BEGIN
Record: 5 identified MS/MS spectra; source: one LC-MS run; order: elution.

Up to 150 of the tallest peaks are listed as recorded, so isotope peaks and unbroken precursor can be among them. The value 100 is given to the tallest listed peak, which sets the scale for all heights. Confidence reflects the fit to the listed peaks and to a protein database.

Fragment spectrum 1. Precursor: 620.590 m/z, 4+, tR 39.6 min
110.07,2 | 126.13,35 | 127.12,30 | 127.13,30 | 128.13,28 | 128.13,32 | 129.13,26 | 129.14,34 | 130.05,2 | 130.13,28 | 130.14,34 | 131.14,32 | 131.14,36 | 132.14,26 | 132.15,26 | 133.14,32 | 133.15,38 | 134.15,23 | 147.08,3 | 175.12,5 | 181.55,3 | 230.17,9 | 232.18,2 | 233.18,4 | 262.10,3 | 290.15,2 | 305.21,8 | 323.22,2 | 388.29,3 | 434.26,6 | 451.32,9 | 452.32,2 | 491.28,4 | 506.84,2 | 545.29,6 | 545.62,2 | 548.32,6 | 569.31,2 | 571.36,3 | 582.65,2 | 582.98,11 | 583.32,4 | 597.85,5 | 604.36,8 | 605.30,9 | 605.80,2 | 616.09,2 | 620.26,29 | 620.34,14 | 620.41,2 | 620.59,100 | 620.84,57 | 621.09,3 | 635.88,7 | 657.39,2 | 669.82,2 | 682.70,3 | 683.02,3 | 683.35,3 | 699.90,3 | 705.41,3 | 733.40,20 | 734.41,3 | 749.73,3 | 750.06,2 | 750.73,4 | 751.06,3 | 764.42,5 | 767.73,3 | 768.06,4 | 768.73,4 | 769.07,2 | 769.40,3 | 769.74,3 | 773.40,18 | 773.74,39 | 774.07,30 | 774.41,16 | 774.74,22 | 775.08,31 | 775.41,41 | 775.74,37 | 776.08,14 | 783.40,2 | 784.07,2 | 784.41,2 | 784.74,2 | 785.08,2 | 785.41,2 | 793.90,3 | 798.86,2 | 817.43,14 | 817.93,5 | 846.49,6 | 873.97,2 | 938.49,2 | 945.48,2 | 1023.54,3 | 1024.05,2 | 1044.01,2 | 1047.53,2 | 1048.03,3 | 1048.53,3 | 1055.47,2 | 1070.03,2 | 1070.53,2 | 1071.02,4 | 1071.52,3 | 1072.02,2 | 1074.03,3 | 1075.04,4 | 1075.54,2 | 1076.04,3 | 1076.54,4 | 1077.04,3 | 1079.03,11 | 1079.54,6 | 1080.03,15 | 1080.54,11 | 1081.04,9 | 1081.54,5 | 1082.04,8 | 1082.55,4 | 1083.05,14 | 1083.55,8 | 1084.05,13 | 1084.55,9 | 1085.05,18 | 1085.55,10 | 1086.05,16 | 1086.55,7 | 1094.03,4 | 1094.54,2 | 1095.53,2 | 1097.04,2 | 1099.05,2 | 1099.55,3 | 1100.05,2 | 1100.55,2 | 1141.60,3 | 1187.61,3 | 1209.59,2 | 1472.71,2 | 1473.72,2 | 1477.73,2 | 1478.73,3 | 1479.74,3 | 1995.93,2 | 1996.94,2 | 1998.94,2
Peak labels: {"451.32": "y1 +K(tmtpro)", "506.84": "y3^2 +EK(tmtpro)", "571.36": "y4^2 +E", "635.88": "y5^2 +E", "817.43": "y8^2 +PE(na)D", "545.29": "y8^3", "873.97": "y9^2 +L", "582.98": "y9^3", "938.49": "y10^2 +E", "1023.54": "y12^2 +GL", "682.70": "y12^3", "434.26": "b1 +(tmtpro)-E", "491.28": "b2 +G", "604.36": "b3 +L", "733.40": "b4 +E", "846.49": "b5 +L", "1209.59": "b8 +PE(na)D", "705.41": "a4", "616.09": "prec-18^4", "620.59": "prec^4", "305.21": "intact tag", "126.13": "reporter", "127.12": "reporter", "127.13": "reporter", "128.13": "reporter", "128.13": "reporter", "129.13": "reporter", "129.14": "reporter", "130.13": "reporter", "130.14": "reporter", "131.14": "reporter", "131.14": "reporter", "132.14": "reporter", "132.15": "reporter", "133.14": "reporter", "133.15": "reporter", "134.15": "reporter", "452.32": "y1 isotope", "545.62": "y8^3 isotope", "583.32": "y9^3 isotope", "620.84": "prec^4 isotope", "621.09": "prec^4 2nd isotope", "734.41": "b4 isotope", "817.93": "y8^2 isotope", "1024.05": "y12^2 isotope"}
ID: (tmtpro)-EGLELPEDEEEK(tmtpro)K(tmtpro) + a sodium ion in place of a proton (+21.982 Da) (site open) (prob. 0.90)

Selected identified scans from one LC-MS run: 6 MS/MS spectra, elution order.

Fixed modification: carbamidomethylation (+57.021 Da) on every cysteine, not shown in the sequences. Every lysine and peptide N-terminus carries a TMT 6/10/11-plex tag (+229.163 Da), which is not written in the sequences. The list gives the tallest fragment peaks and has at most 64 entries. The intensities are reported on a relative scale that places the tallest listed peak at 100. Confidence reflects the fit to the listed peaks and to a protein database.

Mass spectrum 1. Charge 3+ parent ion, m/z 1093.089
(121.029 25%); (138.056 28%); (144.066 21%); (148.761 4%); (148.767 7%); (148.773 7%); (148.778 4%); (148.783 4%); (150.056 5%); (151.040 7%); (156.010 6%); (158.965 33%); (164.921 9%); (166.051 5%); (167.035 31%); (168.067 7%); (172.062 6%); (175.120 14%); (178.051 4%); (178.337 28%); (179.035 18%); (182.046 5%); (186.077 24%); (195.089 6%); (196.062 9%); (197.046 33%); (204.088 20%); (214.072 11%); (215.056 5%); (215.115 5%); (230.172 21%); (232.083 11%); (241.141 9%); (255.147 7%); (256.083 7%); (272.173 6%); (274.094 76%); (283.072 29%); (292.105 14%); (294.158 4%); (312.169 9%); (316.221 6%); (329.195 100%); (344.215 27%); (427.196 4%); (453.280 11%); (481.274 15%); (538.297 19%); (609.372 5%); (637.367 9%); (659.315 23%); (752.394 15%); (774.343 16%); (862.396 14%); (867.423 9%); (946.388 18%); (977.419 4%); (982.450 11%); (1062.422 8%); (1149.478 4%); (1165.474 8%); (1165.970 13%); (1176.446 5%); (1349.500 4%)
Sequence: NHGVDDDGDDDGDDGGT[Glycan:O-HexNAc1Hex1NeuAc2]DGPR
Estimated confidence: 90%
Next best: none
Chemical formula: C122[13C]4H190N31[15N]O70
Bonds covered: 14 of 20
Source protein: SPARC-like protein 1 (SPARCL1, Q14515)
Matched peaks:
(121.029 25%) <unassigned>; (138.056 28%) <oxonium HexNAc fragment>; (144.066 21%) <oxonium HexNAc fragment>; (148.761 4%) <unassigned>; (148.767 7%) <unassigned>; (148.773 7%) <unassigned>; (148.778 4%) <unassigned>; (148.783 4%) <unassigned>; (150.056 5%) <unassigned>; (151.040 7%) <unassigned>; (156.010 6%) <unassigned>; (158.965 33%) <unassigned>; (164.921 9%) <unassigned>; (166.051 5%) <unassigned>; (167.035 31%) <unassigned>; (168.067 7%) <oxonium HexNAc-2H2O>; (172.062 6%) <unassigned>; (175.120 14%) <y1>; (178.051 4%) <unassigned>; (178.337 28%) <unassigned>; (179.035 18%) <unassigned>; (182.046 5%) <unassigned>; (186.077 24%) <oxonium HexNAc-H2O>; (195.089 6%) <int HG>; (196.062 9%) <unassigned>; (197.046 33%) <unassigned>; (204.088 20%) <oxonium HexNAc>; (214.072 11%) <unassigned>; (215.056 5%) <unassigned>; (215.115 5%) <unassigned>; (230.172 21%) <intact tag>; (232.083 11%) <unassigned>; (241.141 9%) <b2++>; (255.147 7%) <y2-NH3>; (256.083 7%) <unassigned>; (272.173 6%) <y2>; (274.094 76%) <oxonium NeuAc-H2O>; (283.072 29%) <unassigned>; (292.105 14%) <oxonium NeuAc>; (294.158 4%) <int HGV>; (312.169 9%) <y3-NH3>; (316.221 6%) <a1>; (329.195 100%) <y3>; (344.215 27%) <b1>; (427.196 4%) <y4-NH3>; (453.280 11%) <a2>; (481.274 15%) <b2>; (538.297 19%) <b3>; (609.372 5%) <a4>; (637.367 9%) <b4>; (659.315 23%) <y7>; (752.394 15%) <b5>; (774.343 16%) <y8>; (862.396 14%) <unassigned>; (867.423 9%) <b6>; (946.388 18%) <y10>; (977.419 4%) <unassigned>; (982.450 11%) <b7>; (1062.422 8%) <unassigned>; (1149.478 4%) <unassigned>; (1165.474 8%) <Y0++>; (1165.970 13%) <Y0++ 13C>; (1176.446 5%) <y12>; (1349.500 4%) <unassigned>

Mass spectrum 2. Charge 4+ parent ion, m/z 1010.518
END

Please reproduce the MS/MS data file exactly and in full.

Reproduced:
Record: 5 identified MS/MS spectra; source: one LC-MS run; order: elution.

Up to 150 of the tallest peaks are listed as recorded, so isotope peaks and unbroken precursor can be among them. The value 100 is given to the tallest listed peak, which sets the scale for all heights. Confidence reflects the fit to the listed peaks and to a protein database.

Fragment spectrum 1. Precursor: 620.590 m/z, 4+, tR 39.6 min
110.07,2 | 126.13,35 | 127.12,30 | 127.13,30 | 128.13,28 | 128.13,32 | 129.13,26 | 129.14,34 | 130.05,2 | 130.13,28 | 130.14,34 | 131.14,32 | 131.14,36 | 132.14,26 | 132.15,26 | 133.14,32 | 133.15,38 | 134.15,23 | 147.08,3 | 175.12,5 | 181.55,3 | 230.17,9 | 232.18,2 | 233.18,4 | 262.10,3 | 290.15,2 | 305.21,8 | 323.22,2 | 388.29,3 | 434.26,6 | 451.32,9 | 452.32,2 | 491.28,4 | 506.84,2 | 545.29,6 | 545.62,2 | 548.32,6 | 569.31,2 | 571.36,3 | 582.65,2 | 582.98,11 | 583.32,4 | 597.85,5 | 604.36,8 | 605.30,9 | 605.80,2 | 616.09,2 | 620.26,29 | 620.34,14 | 620.41,2 | 620.59,100 | 620.84,57 | 621.09,3 | 635.88,7 | 657.39,2 | 669.82,2 | 682.70,3 | 683.02,3 | 683.35,3 | 699.90,3 | 705.41,3 | 733.40,20 | 734.41,3 | 749.73,3 | 750.06,2 | 750.73,4 | 751.06,3 | 764.42,5 | 767.73,3 | 768.06,4 | 768.73,4 | 769.07,2 | 769.40,3 | 769.74,3 | 773.40,18 | 773.74,39 | 774.07,30 | 774.41,16 | 774.74,22 | 775.08,31 | 775.41,41 | 775.74,37 | 776.08,14 | 783.40,2 | 784.07,2 | 784.41,2 | 784.74,2 | 785.08,2 | 785.41,2 | 793.90,3 | 798.86,2 | 817.43,14 | 817.93,5 | 846.49,6 | 873.97,2 | 938.49,2 | 945.48,2 | 1023.54,3 | 1024.05,2 | 1044.01,2 | 1047.53,2 | 1048.03,3 | 1048.53,3 | 1055.47,2 | 1070.03,2 | 1070.53,2 | 1071.02,4 | 1071.52,3 | 1072.02,2 | 1074.03,3 | 1075.04,4 | 1075.54,2 | 1076.04,3 | 1076.54,4 | 1077.04,3 | 1079.03,11 | 1079.54,6 | 1080.03,15 | 1080.54,11 | 1081.04,9 | 1081.54,5 | 1082.04,8 | 1082.55,4 | 1083.05,14 | 1083.55,8 | 1084.05,13 | 1084.55,9 | 1085.05,18 | 1085.55,10 | 1086.05,16 | 1086.55,7 | 1094.03,4 | 1094.54,2 | 1095.53,2 | 1097.04,2 | 1099.05,2 | 1099.55,3 | 1100.05,2 | 1100.55,2 | 1141.60,3 | 1187.61,3 | 1209.59,2 | 1472.71,2 | 1473.72,2 | 1477.73,2 | 1478.73,3 | 1479.74,3 | 1995.93,2 | 1996.94,2 | 1998.94,2
Peak labels: {"451.32": "y1 +K(tmtpro)", "506.84": "y3^2 +EK(tmtpro)", "571.36": "y4^2 +E", "635.88": "y5^2 +E", "817.43": "y8^2 +PE(na)D", "545.29": "y8^3", "873.97": "y9^2 +L", "582.98": "y9^3", "938.49": "y10^2 +E", "1023.54": "y12^2 +GL", "682.70": "y12^3", "434.26": "b1 +(tmtpro)-E", "491.28": "b2 +G", "604.36": "b3 +L", "733.40": "b4 +E", "846.49": "b5 +L", "1209.59": "b8 +PE(na)D", "705.41": "a4", "616.09": "prec-18^4", "620.59": "prec^4", "305.21": "intact tag", "126.13": "reporter", "127.12": "reporter", "127.13": "reporter", "128.13": "reporter", "128.13": "reporter", "129.13": "reporter", "129.14": "reporter", "130.13": "reporter", "130.14": "reporter", "131.14": "reporter", "131.14": "reporter", "132.14": "reporter", "132.15": "reporter", "133.14": "reporter", "133.15": "reporter", "134.15": "reporter", "452.32": "y1 isotope", "545.62": "y8^3 isotope", "583.32": "y9^3 isotope", "620.84": "prec^4 isotope", "621.09": "prec^4 2nd isotope", "734.41": "b4 isotope", "817.93": "y8^2 isotope", "1024.05": "y12^2 isotope"}
ID: (tmtpro)-EGLELPEDEEEK(tmtpro)K(tmtpro) + a sodium ion in place of a proton (+21.982 Da) (site open) (prob. 0.90)

Selected identified scans from one LC-MS run: 6 MS/MS spectra, elution order.

Fixed modification: carbamidomethylation (+57.021 Da) on every cysteine, not shown in the sequences. Every lysine and peptide N-terminus carries a TMT 6/10/11-plex tag (+229.163 Da), which is not written in the sequences. The list gives the tallest fragment peaks and has at most 64 entries. The intensities are reported on a relative scale that places the tallest listed peak at 100. Confidence reflects the fit to the listed peaks and to a protein database.

Mass spectrum 1. Charge 3+ parent ion, m/z 1093.089
(121.029 25%); (138.056 28%); (144.066 21%); (148.761 4%); (148.767 7%); (148.773 7%); (148.778 4%); (148.783 4%); (150.056 5%); (151.040 7%); (156.010 6%); (158.965 33%); (164.921 9%); (166.051 5%); (167.035 31%); (168.067 7%); (172.062 6%); (175.120 14%); (178.051 4%); (178.337 28%); (179.035 18%); (182.046 5%); (186.077 24%); (195.089 6%); (196.062 9%); (197.046 33%); (204.088 20%); (214.072 11%); (215.056 5%); (215.115 5%); (230.172 21%); (232.083 11%); (241.141 9%); (255.147 7%); (256.083 7%); (272.173 6%); (274.094 76%); (283.072 29%); (292.105 14%); (294.158 4%); (312.169 9%); (316.221 6%); (329.195 100%); (344.215 27%); (427.196 4%); (453.280 11%); (481.274 15%); (538.297 19%); (609.372 5%); (637.367 9%); (659.315 23%); (752.394 15%); (774.343 16%); (862.396 14%); (867.423 9%); (946.388 18%); (977.419 4%); (982.450 11%); (1062.422 8%); (1149.478 4%); (1165.474 8%); (1165.970 13%); (1176.446 5%); (1349.500 4%)
Sequence: NHGVDDDGDDDGDDGGT[Glycan:O-HexNAc1Hex1NeuAc2]DGPR
Estimated confidence: 90%
Next best: none
Chemical formula: C122[13C]4H190N31[15N]O70
Bonds covered: 14 of 20
Source protein: SPARC-like protein 1 (SPARCL1, Q14515)
Matched peaks:
(121.029 25%) <unassigned>; (138.056 28%) <oxonium HexNAc fragment>; (144.066 21%) <oxonium HexNAc fragment>; (148.761 4%) <unassigned>; (148.767 7%) <unassigned>; (148.773 7%) <unassigned>; (148.778 4%) <unassigned>; (148.783 4%) <unassigned>; (150.056 5%) <unassigned>; (151.040 7%) <unassigned>; (156.010 6%) <unassigned>; (158.965 33%) <unassigned>; (164.921 9%) <unassigned>; (166.051 5%) <unassigned>; (167.035 31%) <unassigned>; (168.067 7%) <oxonium HexNAc-2H2O>; (172.062 6%) <unassigned>; (175.120 14%) <y1>; (178.051 4%) <unassigned>; (178.337 28%) <unassigned>; (179.035 18%) <unassigned>; (182.046 5%) <unassigned>; (186.077 24%) <oxonium HexNAc-H2O>; (195.089 6%) <int HG>; (196.062 9%) <unassigned>; (197.046 33%) <unassigned>; (204.088 20%) <oxonium HexNAc>; (214.072 11%) <unassigned>; (215.056 5%) <unassigned>; (215.115 5%) <unassigned>; (230.172 21%) <intact tag>; (232.083 11%) <unassigned>; (241.141 9%) <b2++>; (255.147 7%) <y2-NH3>; (256.083 7%) <unassigned>; (272.173 6%) <y2>; (274.094 76%) <oxonium NeuAc-H2O>; (283.072 29%) <unassigned>; (292.105 14%) <oxonium NeuAc>; (294.158 4%) <int HGV>; (312.169 9%) <y3-NH3>; (316.221 6%) <a1>; (329.195 100%) <y3>; (344.215 27%) <b1>; (427.196 4%) <y4-NH3>; (453.280 11%) <a2>; (481.274 15%) <b2>; (538.297 19%) <b3>; (609.372 5%) <a4>; (637.367 9%) <b4>; (659.315 23%) <y7>; (752.394 15%) <b5>; (774.343 16%) <y8>; (862.396 14%) <unassigned>; (867.423 9%) <b6>; (946.388 18%) <y10>; (977.419 4%) <unassigned>; (982.450 11%) <b7>; (1062.422 8%) <unassigned>; (1149.478 4%) <unassigned>; (1165.474 8%) <Y0++>; (1165.970 13%) <Y0++ 13C>; (1176.446 5%) <y12>; (1349.500 4%) <unassigned>

Mass spectrum 2. Charge 4+ parent ion, m/z 1010.518